Alphabet of movement in climbing

Alphabet of movement in climbing

People often ask me, what is the difference between 6a or 7a route and usually I say that in general the holds are smaller, the moves are harder and the rests are worst. But this is actually quite an interesting topic since we all understand that you should become stronger, more durable, better focused and climb more efficient if you want to progress.

And important part of being efficient is being able to move properly to use as little energy on the route as you can – and eventually you can climb harder.

So let’s focus on efficient movement of the body during climbing. I call this thing “the alphabet of climbing”.

Explaining this as simple as I can would be; when you start climbing, your moves are focused towards next hold and how to pull yourself over. Than you listen to your coach or friend, watch other climbers and you see some different moves you haven’t seen before. On your next go you try to add them and you realize that those moves makes your climb much easier and smarter. Eventually even harder moves you try to do on some routes become easier and you progress in your climbing without even getting stronger.

And this is what’s happening later in your climbing as well. You learn new moves almost every day when you climb a new routes – specially on the rock. And this can be very beneficial for your climbing since your alphabet of movement become wider and you are able to use the moves at any time when you have them “in the blood”.

So to get better in your climbing alphabet, you would hear alot of people tell you that you should just climb more and you will be fine. And this is partly true BUT, you should also consider some other options.

Here are some beneficial options for extending your moving alphabet in climbing:

  • Climb routes of different type ( slab, overhang, vertical, climbing corners,.).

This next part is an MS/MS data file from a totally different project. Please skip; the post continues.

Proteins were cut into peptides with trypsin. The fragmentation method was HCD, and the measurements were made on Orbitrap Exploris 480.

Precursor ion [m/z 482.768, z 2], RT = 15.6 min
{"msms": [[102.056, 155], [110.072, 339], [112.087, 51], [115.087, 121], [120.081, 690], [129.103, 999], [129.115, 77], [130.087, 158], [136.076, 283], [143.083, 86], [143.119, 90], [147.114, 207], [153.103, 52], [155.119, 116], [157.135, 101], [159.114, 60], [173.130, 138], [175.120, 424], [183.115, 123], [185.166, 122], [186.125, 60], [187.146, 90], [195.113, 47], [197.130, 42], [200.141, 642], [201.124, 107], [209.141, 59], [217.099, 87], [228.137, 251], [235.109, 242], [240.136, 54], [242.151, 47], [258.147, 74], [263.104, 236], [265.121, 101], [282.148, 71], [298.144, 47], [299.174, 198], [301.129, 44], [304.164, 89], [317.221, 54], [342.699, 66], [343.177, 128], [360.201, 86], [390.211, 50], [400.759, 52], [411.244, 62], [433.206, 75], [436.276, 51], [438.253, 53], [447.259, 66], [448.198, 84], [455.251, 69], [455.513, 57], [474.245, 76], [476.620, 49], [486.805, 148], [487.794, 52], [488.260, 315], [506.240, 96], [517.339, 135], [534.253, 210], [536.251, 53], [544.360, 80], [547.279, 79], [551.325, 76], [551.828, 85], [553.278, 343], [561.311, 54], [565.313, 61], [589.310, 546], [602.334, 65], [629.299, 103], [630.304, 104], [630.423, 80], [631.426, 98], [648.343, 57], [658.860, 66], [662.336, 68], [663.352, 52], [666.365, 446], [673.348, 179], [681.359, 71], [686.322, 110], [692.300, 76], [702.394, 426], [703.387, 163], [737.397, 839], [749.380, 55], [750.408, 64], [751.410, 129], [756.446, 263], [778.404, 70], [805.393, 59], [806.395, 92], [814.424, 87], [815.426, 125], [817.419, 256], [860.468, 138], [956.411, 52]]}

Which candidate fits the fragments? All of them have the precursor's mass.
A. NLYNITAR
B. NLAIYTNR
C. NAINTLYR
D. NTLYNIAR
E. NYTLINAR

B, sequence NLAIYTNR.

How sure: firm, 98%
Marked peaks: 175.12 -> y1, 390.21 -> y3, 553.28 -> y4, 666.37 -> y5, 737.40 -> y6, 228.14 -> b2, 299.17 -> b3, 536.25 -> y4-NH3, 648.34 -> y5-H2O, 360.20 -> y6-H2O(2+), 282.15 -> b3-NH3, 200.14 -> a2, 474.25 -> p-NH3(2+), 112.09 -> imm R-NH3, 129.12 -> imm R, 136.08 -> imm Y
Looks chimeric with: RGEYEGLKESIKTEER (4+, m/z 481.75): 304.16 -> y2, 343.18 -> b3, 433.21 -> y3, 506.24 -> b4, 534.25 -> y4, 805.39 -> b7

• Climb different rock types ( go to different climbing areas in your country or even further, choose different type of rock and style of climbing, don’t focus so much on the grade but on other mentioned aspects of climbing as well).
  • To progress, you should climb the routes that you are not so excited about (usually when we are not good in some style of climbing, we tend to skip it all the time, so it is kind of important that we climb also styles that don’t suits us that much).
  • Climb onsight as much as you can.
  • Climb with people who are better than you, so you can learn from them.

Here is the result of broad climbing alphabet by Adam Ondra, onsight 9a! 

Also good and useful way of having fun in progress is to climb with different climbers. That rule apply also in other aspects of life. I am talking about the law of 33%.

That means that 33% of time you should climb with people who are better than you. That way you learn from them and they “pull” you up to think and climb harder. Other 33% of your time you should climb with people who are in the same level of climbing as you are. Here you will feel the best and you can climb and train together, since your goals are usually similar. And the last 33% you should climb with climbers who climb on easier level than you. Here you will feel you are already a good climber, you can help them with advices and show them some simpler moves or climbes and in meanwhile you are reminding yourself on basics and also you feel better about yourself and get motivated even stronger.

I think all three types of climbers are important to progress with joy and having fun, because let’s face it – this is why we climb! It is also cool for socializing part of climbing.  I am saying this because we all know that in some point we lose inspiration or we don’t have that much energy for climbing and I think this is also the reason why. Experiment and try new things to explore yourself and find best options for you.

But you have to try first, otherwise you don’t have the right to judge. 🙂